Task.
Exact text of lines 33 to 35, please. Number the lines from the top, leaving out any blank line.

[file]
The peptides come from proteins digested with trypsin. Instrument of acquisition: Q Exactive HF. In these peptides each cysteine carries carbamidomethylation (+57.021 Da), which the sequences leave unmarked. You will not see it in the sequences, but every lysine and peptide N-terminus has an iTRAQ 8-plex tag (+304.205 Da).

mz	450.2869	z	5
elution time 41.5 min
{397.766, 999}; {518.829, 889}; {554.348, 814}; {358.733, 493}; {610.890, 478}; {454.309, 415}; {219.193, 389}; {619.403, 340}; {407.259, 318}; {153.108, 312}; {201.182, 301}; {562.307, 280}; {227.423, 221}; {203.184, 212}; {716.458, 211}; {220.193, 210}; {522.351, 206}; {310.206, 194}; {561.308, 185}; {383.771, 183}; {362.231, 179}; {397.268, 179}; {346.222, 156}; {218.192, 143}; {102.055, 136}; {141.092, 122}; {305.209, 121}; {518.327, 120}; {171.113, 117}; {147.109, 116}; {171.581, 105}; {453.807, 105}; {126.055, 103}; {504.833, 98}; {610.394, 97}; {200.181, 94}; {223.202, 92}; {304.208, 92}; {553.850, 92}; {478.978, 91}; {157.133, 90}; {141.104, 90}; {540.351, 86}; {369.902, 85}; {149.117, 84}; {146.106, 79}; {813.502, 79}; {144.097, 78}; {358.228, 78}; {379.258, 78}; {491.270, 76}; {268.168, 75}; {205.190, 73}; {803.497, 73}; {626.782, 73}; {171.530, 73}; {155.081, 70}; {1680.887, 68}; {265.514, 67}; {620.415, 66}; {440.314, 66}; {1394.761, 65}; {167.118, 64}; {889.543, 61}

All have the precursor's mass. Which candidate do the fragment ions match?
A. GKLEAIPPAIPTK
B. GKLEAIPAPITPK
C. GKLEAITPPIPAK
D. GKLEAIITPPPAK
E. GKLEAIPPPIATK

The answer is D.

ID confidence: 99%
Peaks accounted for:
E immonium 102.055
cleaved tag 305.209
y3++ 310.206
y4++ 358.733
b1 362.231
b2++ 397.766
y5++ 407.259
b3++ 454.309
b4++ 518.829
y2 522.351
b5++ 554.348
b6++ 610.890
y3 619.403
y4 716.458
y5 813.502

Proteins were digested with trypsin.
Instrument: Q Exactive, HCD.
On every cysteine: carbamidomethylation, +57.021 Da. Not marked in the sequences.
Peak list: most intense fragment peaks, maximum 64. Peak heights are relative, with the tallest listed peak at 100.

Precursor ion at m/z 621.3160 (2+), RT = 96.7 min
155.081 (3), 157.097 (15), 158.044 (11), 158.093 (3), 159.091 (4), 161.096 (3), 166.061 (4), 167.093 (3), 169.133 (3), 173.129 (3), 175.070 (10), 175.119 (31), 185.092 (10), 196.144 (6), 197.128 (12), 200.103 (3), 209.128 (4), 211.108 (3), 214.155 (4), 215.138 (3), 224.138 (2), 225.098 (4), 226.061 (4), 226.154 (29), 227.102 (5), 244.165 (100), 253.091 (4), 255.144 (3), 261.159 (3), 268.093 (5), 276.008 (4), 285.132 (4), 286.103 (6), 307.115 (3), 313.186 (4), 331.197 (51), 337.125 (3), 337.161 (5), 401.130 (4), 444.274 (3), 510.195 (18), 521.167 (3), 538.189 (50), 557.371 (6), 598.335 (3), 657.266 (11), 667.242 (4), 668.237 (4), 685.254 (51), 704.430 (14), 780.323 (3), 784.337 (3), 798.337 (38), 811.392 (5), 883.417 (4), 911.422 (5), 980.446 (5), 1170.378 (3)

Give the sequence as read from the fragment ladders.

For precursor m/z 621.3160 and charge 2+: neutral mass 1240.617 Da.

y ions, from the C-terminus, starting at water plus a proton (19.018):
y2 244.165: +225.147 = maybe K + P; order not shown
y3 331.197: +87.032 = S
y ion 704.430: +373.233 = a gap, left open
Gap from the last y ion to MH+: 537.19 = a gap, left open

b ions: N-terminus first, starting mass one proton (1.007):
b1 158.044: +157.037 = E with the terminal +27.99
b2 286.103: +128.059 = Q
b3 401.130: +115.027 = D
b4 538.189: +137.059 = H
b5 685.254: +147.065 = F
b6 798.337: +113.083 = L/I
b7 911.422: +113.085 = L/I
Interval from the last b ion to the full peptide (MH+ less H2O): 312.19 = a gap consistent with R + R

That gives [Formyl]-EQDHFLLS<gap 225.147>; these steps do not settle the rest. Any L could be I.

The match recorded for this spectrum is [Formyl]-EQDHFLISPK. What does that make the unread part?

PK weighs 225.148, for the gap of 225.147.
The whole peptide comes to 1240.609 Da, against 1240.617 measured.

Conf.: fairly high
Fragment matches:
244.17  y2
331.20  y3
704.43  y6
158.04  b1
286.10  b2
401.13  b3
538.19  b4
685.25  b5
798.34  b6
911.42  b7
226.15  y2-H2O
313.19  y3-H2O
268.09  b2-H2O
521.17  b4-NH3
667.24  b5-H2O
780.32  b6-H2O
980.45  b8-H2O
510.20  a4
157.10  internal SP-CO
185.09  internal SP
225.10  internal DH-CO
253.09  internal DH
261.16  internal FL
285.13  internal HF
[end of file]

Precursor ion at m/z 621.3160 (2+), RT = 96.7 min
155.081 (3), 157.097 (15), 158.044 (11), 158.093 (3), 159.091 (4), 161.096 (3), 166.061 (4), 167.093 (3), 169.133 (3), 173.129 (3), 175.070 (10), 175.119 (31), 185.092 (10), 196.144 (6), 197.128 (12), 200.103 (3), 209.128 (4), 211.108 (3), 214.155 (4), 215.138 (3), 224.138 (2), 225.098 (4), 226.061 (4), 226.154 (29), 227.102 (5), 244.165 (100), 253.091 (4), 255.144 (3), 261.159 (3), 268.093 (5), 276.008 (4), 285.132 (4), 286.103 (6), 307.115 (3), 313.186 (4), 331.197 (51), 337.125 (3), 337.161 (5), 401.130 (4), 444.274 (3), 510.195 (18), 521.167 (3), 538.189 (50), 557.371 (6), 598.335 (3), 657.266 (11), 667.242 (4), 668.237 (4), 685.254 (51), 704.430 (14), 780.323 (3), 784.337 (3), 798.337 (38), 811.392 (5), 883.417 (4), 911.422 (5), 980.446 (5), 1170.378 (3)

Give the sequence as read from the fragment ladders.